Failure to comply with the Education Code is not an act of “discretion.” At best, it demonstrates a misunderstanding of the dynamics between the students involved in the bullying situation; at worst, it is a conscious decision to put students’ safety behind other priorities. In E’s case, the school appears to have concluded that the girls’ interaction was a normal phase in their relationship, despite evidence of ongoing harm to E. The district’s failure to take further action in the face of ongoing evidence of harm can only be seen as a violation of the law.
By using a “girls will be girls” mantra, the school district essentially blamed the victim for the injuries she suffered. It sought to minimize and trivialize the reasons for the tension between the victim and her bullies. In this way, the district could argue that it had no duty to intervene to stop the bullying.
When a school district does not take appropriate action in the face of bullying and harassment, and when such failure causes a student to fear for her safety, the district has clearly failed to provide access to a “free and safe public education,” as required under state law. Such a breach of statutory duty removes any immunities that might otherwise apply.
If injury to an individual results from the manner in which an employee performs a discretionary act, as opposed to from the discretionary decision to act or not act, the discretionary immunity provided by Government Code section 820.2 does not apply. (McCorkle v. City of Los Angeles (1969) 70 Cal.2d 252, 261 [“[C]lassification of the act of a public employee as ‘discretionary’ will not produce immunity under section 820.2 if the injury to another results, not from the employee’s exercise of ‘discretion vested in him’ to undertake the act, but from his negligence in performing it after having made the discretionary decision to do.”]); see also Roseville Community Hospital v. State (1977) 74 Cal.App.3d 583, 589; and Johnson v. State of California (1968) 69 Cal.2d 782, 793-794.)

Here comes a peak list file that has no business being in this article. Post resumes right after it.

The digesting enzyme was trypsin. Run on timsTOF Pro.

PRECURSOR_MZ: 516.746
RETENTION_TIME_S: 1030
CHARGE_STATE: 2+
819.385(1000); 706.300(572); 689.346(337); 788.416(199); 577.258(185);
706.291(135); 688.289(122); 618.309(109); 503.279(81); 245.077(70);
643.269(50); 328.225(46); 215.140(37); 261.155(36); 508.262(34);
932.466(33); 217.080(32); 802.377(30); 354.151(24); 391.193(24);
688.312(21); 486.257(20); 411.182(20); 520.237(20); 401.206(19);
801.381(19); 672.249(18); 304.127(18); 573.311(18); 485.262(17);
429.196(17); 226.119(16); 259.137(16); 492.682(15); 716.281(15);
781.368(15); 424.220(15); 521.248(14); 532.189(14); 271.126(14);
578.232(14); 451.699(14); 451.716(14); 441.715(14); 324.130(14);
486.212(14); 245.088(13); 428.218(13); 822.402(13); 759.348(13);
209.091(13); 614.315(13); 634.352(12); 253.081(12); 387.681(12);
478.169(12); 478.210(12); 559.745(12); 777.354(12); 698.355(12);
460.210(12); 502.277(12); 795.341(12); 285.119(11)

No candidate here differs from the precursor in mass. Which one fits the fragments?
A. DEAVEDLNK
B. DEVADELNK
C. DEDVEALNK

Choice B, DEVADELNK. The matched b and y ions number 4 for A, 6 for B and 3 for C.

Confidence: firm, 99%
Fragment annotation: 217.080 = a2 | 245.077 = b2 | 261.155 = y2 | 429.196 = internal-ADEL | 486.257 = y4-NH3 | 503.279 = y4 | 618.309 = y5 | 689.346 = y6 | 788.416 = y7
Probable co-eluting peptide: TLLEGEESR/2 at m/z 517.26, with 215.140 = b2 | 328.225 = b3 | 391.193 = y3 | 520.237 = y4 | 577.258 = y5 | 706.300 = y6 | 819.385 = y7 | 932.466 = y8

As long as there is a causal connection between the exercise of discretion and the injury, there is no immunity. This is the essential requirement of Government Code section 820.2. (See McCorkle v. City of Los Angeles (1969) 70 Cal.2d 252.) This means that when a victim is injured because of an employee’s breach of duties, immunity does not apply. When the public employee is not immune, the public entity cannot assert immunity under the Government Code.
It does not require an advanced degree to see the causal connection between E’s anxiety, depression, and self-harm, on the one hand, and the aggressive, vitriolic, and hateful communications sent her way for an entire academic year. Nor does it take special training to understand that school administrators, counselors, and psychologists had the ability and the legal duty to stop the harassment. Their failure to do so was the direct cause of E’s injury. E is therefore entitled to recover compensation for the damages she has suffered as a result of the district’s failure to protect her.
Christa Ramey is a partner at Ramey Law P.C. and has been practicing law since 2000, exclusively representing injured plaintiffs during her career. She litigates personal injury matters, including wrongful death, FELA, and automobile accidents. She serves on the Board of Attorneys of Los Angeles. She is a Vice-Chair of the Education Committee for CAALA. In addition, she is on the Steering Committee for the Loyola Law School Civil Justice Program. She is also a member of the Consumer Attorneys of California, American Association for Justice and the Los Angeles County Bar Association. She graduated from Southwestern University School of Law, where she is now an Associate Adjunct Professor of Law.
Copyright © 2021 by the author.